Column: 'Abyssful' Ignorance

Column: 'Abyssful' Ignorance

Hopefully not. But you never know – per last week’s column, until you know. And the preferred pattern seems to be that waiting to be spoken to in person, a week or so post-scan, is the best the process can be; or at least, that’s the process that suits the doctor/HMO. Certainly I can appreciate how telling a patient bad news in person is a more prudent and professional, fail-safe type of approach than a phone conversation or e-mail which is fraught with potential misinterpretation and possibly even unexpected and adverse consequences – especially for the patient/recipient of the distressing news. However, waiting a week for results is hardly ideal and certainly not the stuff of which dreams are made. In fact, it’s exactly the stuff of which nightmares are caused.

Don’t get me wrong; I can take it. Waiting is not for everybody, however; unless you like suffering – then it’s perfect for you. But why suffer in silence – or suffer at all? You already have, to quote Radar from a M*ASH episode: “One foot in the grave and another on a banana peel,” so why double-down or even quadruple your odds and make us learn the meaning of the word excruciating? Why fiddle with Rome when our emotions are already burning? We (“terminal” cancer patients) deserve better. Heck, we deserve your best; and a week of talking ourselves in and out of a million scenarios, most of them bad, unnecessarily, is yet another example of cruel and unusual punishment. (Shouldn’t we have some Constitutional protections, too?) And punishment for crimes not committed is particularly difficult. Still, I guess I should be thankful I’m not incarcerated (although occasionally, I do feel confined to my home) while waiting. In effect though, I am, emotionally. To set these emotions apart from the everyday or compartmentalize them somehow is much easier theorized than actually accomplished. Nevertheless, I don’t suppose nine days (between scan and results) are likely – ultimately – given the progressive nature of my disease, to change the course of history too much. However, it will change the course of the next nine days, and that’s all I’m focused on right now. When you’re in the same boat as I am, time is all that matters, and wasting any of it (to me that means time lived not knowing results immediately or sooner) is a terrible option/reality. And again, given my original diagnosis/prognosis, options are not necessarily what you feel you have in abundance.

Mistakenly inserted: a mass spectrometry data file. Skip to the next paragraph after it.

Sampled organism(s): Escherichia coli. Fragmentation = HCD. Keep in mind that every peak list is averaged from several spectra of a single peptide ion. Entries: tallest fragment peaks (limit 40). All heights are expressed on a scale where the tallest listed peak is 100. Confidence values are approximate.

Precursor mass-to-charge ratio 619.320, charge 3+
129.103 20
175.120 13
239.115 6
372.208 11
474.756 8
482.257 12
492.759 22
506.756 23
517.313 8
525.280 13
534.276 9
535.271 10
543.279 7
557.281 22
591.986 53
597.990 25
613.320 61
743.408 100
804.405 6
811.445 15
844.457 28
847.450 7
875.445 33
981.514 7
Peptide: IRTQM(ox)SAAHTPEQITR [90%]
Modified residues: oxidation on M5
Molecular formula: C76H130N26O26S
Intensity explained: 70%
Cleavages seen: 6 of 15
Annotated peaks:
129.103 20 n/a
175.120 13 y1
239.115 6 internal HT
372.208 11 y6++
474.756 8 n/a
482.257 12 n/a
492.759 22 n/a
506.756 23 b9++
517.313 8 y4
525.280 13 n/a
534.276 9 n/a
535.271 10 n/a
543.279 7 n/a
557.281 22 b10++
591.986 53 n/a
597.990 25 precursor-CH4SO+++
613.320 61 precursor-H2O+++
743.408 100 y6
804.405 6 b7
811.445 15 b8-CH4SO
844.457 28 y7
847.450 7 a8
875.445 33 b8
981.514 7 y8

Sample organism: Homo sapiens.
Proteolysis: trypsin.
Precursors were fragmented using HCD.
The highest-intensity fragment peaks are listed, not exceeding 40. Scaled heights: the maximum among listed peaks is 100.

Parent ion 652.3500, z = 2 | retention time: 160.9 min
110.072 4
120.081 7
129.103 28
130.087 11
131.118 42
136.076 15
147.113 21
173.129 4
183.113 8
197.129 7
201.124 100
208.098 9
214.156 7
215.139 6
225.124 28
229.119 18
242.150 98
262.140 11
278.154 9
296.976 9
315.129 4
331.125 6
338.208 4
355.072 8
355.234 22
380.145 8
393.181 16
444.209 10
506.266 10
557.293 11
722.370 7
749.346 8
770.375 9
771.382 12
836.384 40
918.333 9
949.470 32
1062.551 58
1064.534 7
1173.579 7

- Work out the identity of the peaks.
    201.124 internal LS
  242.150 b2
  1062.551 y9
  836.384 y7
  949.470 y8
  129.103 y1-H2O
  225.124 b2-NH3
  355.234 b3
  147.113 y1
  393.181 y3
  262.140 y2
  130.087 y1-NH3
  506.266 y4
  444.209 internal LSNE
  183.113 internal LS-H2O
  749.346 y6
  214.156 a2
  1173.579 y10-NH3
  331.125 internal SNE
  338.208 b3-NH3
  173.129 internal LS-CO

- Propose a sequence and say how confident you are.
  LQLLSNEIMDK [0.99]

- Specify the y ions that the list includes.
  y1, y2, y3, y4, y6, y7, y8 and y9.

Whether delusional or based on any facts whatsoever, options are still your emotional lifeline. Not having them or receiving them later than you’d prefer adds fuel to the fire that a cancer survivor feels (figuratively speaking). Besides, who knows what soothes the savage beast that lives in all of us “terminal” cancer patients? At least for me, not knowing or knowing after the facts are likely in evidence is somewhere between counter-productive and counter-intuitive. As soon as you know: tell me! What are you waiting for? Godot? Let me get on with what’s left of my life. I want to live forward, not worry backward. I’m not looking for control. I’m looking for consideration. If the patient matters so much, then don’t be so matter-of-fact about results. Our lives may be shorter than we expected, so why make us wait longer than we want? Time is on your side, not ours.